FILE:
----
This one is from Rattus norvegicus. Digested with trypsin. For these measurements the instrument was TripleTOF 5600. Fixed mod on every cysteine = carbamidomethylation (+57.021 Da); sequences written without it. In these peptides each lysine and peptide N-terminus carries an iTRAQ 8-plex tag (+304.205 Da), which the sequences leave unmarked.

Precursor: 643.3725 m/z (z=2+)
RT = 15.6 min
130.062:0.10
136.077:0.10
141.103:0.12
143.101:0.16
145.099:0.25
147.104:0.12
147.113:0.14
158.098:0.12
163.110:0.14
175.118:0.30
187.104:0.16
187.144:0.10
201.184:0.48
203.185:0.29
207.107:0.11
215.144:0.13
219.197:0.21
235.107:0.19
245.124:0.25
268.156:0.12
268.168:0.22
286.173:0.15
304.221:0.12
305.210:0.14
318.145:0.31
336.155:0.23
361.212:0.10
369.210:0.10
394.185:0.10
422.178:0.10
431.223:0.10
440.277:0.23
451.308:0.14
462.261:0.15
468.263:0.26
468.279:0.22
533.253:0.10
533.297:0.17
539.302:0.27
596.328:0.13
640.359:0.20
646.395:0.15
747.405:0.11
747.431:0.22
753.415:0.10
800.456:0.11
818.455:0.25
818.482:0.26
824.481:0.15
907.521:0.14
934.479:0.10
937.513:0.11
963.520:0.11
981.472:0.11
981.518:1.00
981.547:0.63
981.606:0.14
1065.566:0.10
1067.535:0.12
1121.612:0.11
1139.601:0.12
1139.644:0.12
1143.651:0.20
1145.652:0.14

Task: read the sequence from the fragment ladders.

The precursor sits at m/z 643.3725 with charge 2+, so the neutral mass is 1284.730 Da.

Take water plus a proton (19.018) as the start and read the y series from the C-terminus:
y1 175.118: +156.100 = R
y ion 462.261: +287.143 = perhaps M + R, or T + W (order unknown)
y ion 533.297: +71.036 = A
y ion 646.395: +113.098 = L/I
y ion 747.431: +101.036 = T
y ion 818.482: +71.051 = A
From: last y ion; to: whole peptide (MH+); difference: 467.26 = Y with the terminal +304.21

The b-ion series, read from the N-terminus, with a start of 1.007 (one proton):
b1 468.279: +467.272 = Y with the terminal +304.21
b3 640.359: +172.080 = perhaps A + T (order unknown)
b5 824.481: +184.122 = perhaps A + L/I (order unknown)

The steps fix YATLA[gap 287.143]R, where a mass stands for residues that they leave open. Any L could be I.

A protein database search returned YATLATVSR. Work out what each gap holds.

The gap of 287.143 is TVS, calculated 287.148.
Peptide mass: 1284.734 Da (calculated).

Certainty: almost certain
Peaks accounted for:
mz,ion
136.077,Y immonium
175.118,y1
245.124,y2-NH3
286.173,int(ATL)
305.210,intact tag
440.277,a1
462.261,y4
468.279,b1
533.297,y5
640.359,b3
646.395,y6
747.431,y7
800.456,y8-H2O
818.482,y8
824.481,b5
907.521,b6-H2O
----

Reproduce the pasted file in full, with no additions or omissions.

This one is from Rattus norvegicus. Digested with trypsin. For these measurements the instrument was TripleTOF 5600. Fixed mod on every cysteine = carbamidomethylation (+57.021 Da); sequences written without it. In these peptides each lysine and peptide N-terminus carries an iTRAQ 8-plex tag (+304.205 Da), which the sequences leave unmarked.

Precursor: 643.3725 m/z (z=2+)
RT = 15.6 min
130.062:0.10
136.077:0.10
141.103:0.12
143.101:0.16
145.099:0.25
147.104:0.12
147.113:0.14
158.098:0.12
163.110:0.14
175.118:0.30
187.104:0.16
187.144:0.10
201.184:0.48
203.185:0.29
207.107:0.11
215.144:0.13
219.197:0.21
235.107:0.19
245.124:0.25
268.156:0.12
268.168:0.22
286.173:0.15
304.221:0.12
305.210:0.14
318.145:0.31
336.155:0.23
361.212:0.10
369.210:0.10
394.185:0.10
422.178:0.10
431.223:0.10
440.277:0.23
451.308:0.14
462.261:0.15
468.263:0.26
468.279:0.22
533.253:0.10
533.297:0.17
539.302:0.27
596.328:0.13
640.359:0.20
646.395:0.15
747.405:0.11
747.431:0.22
753.415:0.10
800.456:0.11
818.455:0.25
818.482:0.26
824.481:0.15
907.521:0.14
934.479:0.10
937.513:0.11
963.520:0.11
981.472:0.11
981.518:1.00
981.547:0.63
981.606:0.14
1065.566:0.10
1067.535:0.12
1121.612:0.11
1139.601:0.12
1139.644:0.12
1143.651:0.20
1145.652:0.14

Task: read the sequence from the fragment ladders.

The precursor sits at m/z 643.3725 with charge 2+, so the neutral mass is 1284.730 Da.

Take water plus a proton (19.018) as the start and read the y series from the C-terminus:
y1 175.118: +156.100 = R
y ion 462.261: +287.143 = perhaps M + R, or T + W (order unknown)
y ion 533.297: +71.036 = A
y ion 646.395: +113.098 = L/I
y ion 747.431: +101.036 = T
y ion 818.482: +71.051 = A
From: last y ion; to: whole peptide (MH+); difference: 467.26 = Y with the terminal +304.21

The b-ion series, read from the N-terminus, with a start of 1.007 (one proton):
b1 468.279: +467.272 = Y with the terminal +304.21
b3 640.359: +172.080 = perhaps A + T (order unknown)
b5 824.481: +184.122 = perhaps A + L/I (order unknown)

The steps fix YATLA[gap 287.143]R, where a mass stands for residues that they leave open. Any L could be I.

A protein database search returned YATLATVSR. Work out what each gap holds.

The gap of 287.143 is TVS, calculated 287.148.
Peptide mass: 1284.734 Da (calculated).

Certainty: almost certain
Peaks accounted for:
mz,ion
136.077,Y immonium
175.118,y1
245.124,y2-NH3
286.173,int(ATL)
305.210,intact tag
440.277,a1
462.261,y4
468.279,b1
533.297,y5
640.359,b3
646.395,y6
747.431,y7
800.456,y8-H2O
818.482,y8
824.481,b5
907.521,b6-H2O